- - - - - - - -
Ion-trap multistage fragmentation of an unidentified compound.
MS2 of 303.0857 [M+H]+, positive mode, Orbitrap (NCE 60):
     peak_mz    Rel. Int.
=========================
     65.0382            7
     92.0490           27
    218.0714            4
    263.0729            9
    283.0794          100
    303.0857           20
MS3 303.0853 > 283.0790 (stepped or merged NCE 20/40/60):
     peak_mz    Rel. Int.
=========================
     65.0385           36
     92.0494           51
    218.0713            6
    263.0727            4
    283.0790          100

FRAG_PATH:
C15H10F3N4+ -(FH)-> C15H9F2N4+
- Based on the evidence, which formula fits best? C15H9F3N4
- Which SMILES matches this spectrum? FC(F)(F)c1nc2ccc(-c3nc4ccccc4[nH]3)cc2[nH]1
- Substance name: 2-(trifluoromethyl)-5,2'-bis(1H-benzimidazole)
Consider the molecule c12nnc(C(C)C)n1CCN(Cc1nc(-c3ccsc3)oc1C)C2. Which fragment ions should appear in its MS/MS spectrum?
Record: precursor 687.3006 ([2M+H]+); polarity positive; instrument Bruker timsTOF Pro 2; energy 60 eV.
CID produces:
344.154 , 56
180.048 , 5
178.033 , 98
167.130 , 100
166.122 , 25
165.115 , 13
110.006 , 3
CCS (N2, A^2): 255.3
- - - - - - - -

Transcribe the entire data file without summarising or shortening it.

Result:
Ion-trap multistage fragmentation of an unidentified compound.
MS2 of 303.0857 [M+H]+, positive mode, Orbitrap (NCE 60):
     peak_mz    Rel. Int.
=========================
     65.0382            7
     92.0490           27
    218.0714            4
    263.0729            9
    283.0794          100
    303.0857           20
MS3 303.0853 > 283.0790 (stepped or merged NCE 20/40/60):
     peak_mz    Rel. Int.
=========================
     65.0385           36
     92.0494           51
    218.0713            6
    263.0727            4
    283.0790          100

FRAG_PATH:
C15H10F3N4+ -(FH)-> C15H9F2N4+
- Based on the evidence, which formula fits best? C15H9F3N4
- Which SMILES matches this spectrum? FC(F)(F)c1nc2ccc(-c3nc4ccccc4[nH]3)cc2[nH]1
- Substance name: 2-(trifluoromethyl)-5,2'-bis(1H-benzimidazole)
Consider the molecule c12nnc(C(C)C)n1CCN(Cc1nc(-c3ccsc3)oc1C)C2. Which fragment ions should appear in its MS/MS spectrum?
Record: precursor 687.3006 ([2M+H]+); polarity positive; instrument Bruker timsTOF Pro 2; energy 60 eV.
CID produces:
344.154 , 56
180.048 , 5
178.033 , 98
167.130 , 100
166.122 , 25
165.115 , 13
110.006 , 3
CCS (N2, A^2): 255.3